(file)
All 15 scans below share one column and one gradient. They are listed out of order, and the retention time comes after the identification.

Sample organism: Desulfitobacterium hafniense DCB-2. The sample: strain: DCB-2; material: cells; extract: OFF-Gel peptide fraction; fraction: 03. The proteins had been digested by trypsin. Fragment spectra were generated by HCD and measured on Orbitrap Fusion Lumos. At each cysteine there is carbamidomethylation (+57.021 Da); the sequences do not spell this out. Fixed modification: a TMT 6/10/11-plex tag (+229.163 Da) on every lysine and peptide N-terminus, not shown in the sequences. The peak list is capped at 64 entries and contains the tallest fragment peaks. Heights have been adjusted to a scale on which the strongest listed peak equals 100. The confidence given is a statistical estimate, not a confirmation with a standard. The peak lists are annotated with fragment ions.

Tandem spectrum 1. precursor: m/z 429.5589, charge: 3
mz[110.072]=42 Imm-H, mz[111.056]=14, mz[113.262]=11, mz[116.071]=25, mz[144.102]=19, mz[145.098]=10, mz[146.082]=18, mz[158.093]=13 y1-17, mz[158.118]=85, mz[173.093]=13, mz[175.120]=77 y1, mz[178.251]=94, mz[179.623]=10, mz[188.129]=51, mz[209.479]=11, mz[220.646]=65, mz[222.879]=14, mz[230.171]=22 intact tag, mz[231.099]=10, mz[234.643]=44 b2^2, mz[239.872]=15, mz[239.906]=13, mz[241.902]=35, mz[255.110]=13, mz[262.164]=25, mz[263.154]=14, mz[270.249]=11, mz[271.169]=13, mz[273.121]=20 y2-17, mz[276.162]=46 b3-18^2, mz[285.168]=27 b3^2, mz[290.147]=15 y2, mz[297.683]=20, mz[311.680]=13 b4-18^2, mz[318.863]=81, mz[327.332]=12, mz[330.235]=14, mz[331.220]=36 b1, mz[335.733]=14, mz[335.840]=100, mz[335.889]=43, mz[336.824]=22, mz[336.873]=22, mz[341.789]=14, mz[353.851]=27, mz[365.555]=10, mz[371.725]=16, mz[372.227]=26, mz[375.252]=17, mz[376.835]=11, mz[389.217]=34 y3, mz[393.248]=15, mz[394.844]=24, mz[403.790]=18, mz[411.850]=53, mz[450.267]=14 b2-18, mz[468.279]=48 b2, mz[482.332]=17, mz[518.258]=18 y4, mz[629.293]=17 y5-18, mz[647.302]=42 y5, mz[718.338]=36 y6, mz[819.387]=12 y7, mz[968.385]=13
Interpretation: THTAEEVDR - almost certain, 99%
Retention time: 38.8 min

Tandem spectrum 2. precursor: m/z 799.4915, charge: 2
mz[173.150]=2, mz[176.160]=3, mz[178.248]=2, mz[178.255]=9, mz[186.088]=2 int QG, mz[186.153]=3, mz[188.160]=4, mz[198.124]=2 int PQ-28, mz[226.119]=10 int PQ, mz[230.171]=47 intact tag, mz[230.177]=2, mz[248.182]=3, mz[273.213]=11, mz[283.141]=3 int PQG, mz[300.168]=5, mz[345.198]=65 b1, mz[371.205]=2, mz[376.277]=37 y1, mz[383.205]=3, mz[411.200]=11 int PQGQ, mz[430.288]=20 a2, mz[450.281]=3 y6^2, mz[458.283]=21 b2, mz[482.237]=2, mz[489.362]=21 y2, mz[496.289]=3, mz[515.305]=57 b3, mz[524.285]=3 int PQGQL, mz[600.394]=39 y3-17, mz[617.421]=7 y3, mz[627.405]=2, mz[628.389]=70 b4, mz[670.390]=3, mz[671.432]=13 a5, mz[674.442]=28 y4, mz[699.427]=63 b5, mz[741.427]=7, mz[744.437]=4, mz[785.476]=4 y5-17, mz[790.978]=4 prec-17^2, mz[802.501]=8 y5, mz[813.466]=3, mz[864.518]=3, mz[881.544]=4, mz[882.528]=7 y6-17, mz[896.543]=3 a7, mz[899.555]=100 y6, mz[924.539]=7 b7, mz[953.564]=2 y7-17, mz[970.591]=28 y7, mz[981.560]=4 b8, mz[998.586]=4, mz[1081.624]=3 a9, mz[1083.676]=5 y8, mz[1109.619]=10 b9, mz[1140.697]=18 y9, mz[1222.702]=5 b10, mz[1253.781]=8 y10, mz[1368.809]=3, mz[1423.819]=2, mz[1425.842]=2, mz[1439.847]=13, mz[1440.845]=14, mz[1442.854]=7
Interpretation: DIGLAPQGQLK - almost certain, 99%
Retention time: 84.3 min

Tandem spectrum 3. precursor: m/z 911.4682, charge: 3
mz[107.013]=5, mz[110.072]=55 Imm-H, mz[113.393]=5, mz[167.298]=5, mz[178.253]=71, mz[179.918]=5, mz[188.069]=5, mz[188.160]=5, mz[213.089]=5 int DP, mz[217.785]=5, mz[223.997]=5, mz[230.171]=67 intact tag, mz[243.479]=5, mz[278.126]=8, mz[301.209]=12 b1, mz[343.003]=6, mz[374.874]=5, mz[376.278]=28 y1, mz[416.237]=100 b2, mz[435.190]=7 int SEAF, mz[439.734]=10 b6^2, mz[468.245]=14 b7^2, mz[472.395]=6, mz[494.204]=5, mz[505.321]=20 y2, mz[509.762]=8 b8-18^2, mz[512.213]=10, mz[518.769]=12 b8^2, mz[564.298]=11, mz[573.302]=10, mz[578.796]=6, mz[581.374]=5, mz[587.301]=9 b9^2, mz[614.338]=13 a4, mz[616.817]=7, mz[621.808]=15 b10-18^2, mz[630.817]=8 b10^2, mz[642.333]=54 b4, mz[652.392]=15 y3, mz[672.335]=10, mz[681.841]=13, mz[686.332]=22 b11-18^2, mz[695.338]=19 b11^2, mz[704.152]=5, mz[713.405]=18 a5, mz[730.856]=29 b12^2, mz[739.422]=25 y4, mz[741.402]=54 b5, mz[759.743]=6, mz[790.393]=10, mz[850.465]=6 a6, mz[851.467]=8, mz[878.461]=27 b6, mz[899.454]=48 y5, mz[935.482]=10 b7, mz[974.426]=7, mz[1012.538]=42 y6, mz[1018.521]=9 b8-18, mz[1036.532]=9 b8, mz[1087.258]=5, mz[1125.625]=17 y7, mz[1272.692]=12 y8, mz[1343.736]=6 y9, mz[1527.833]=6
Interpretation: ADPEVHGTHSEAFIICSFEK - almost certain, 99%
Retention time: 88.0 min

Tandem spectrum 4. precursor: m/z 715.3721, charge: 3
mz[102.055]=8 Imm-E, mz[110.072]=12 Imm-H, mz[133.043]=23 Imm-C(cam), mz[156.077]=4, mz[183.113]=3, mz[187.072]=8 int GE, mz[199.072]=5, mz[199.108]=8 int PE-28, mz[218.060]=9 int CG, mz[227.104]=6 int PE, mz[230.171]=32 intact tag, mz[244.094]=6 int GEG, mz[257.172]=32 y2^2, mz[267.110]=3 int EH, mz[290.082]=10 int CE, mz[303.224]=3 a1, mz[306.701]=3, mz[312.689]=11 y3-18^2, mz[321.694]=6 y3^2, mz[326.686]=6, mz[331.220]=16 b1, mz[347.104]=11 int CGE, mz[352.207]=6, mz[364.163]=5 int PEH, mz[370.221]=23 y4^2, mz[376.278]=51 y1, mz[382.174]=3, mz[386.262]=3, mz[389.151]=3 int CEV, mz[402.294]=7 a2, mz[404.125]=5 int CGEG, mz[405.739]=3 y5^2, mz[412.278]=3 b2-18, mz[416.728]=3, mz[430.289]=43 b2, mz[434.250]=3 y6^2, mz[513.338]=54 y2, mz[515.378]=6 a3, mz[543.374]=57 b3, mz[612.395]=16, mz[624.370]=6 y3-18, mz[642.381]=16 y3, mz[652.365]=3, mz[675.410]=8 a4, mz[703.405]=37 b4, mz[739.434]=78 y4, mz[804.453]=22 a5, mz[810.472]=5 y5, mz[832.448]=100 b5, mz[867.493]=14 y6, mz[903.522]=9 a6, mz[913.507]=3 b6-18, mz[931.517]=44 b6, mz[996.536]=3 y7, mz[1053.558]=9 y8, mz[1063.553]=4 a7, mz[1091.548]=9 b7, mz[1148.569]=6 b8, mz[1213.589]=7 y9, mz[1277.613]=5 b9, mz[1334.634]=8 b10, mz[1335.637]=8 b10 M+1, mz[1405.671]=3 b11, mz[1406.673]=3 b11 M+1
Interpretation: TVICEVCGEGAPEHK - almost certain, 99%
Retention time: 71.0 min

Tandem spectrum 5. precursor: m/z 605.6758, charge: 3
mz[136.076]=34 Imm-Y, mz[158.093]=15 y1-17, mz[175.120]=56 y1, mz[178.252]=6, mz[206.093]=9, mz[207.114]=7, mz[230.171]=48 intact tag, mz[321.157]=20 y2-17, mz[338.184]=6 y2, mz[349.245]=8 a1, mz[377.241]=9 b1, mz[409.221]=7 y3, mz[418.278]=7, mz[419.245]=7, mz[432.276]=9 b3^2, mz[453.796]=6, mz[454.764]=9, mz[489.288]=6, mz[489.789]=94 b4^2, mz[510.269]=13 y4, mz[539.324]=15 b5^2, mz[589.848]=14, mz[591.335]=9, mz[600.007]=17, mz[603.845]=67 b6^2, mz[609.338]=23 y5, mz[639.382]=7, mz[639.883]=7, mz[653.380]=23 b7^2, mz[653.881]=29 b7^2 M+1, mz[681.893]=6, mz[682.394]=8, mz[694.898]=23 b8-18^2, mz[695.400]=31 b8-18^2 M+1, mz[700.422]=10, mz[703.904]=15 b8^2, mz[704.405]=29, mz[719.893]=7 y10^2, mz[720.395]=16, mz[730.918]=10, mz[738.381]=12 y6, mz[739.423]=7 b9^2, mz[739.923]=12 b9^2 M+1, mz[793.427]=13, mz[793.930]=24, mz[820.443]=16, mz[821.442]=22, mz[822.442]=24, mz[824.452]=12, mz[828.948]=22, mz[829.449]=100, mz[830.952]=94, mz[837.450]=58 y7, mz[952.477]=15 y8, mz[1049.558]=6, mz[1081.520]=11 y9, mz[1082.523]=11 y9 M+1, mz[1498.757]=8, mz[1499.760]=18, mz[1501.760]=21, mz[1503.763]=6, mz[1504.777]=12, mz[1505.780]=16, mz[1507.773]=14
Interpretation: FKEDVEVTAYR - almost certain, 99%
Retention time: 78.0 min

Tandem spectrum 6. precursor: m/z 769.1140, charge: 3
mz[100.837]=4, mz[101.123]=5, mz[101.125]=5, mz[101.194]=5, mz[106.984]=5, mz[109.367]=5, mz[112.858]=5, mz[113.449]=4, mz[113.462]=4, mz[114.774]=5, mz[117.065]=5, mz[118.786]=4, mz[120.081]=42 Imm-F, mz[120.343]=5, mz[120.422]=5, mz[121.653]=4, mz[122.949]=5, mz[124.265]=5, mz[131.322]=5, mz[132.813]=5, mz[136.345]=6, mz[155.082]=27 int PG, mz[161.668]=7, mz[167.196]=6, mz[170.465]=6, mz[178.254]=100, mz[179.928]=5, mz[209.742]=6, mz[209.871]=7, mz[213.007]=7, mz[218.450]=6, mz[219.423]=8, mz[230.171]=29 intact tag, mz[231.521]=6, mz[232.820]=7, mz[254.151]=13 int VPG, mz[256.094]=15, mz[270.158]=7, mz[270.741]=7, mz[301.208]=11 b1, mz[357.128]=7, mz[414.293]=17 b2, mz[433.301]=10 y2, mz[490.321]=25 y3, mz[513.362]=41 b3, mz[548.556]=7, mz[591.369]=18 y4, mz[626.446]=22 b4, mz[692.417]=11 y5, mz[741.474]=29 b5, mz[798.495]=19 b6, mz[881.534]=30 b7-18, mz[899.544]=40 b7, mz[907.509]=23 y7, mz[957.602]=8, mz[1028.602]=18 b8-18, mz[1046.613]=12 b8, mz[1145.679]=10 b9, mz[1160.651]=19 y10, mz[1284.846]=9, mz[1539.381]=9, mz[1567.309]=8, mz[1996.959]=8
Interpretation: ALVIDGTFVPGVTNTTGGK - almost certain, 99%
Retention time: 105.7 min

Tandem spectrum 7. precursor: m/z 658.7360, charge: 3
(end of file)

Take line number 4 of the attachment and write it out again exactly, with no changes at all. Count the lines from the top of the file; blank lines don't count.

mz[110.072]=42 Imm-H, mz[111.056]=14, mz[113.262]=11, mz[116.071]=25, mz[144.102]=19, mz[145.098]=10, mz[146.082]=18, mz[158.093]=13 y1-17, mz[158.118]=85, mz[173.093]=13, mz[175.120]=77 y1, mz[178.251]=94, mz[179.623]=10, mz[188.129]=51, mz[209.479]=11, mz[220.646]=65, mz[222.879]=14, mz[230.171]=22 intact tag, mz[231.099]=10, mz[234.643]=44 b2^2, mz[239.872]=15, mz[239.906]=13, mz[241.902]=35, mz[255.110]=13, mz[262.164]=25, mz[263.154]=14, mz[270.249]=11, mz[271.169]=13, mz[273.121]=20 y2-17, mz[276.162]=46 b3-18^2, mz[285.168]=27 b3^2, mz[290.147]=15 y2, mz[297.683]=20, mz[311.680]=13 b4-18^2, mz[318.863]=81, mz[327.332]=12, mz[330.235]=14, mz[331.220]=36 b1, mz[335.733]=14, mz[335.840]=100, mz[335.889]=43, mz[336.824]=22, mz[336.873]=22, mz[341.789]=14, mz[353.851]=27, mz[365.555]=10, mz[371.725]=16, mz[372.227]=26, mz[375.252]=17, mz[376.835]=11, mz[389.217]=34 y3, mz[393.248]=15, mz[394.844]=24, mz[403.790]=18, mz[411.850]=53, mz[450.267]=14 b2-18, mz[468.279]=48 b2, mz[482.332]=17, mz[518.258]=18 y4, mz[629.293]=17 y5-18, mz[647.302]=42 y5, mz[718.338]=36 y6, mz[819.387]=12 y7, mz[968.385]=13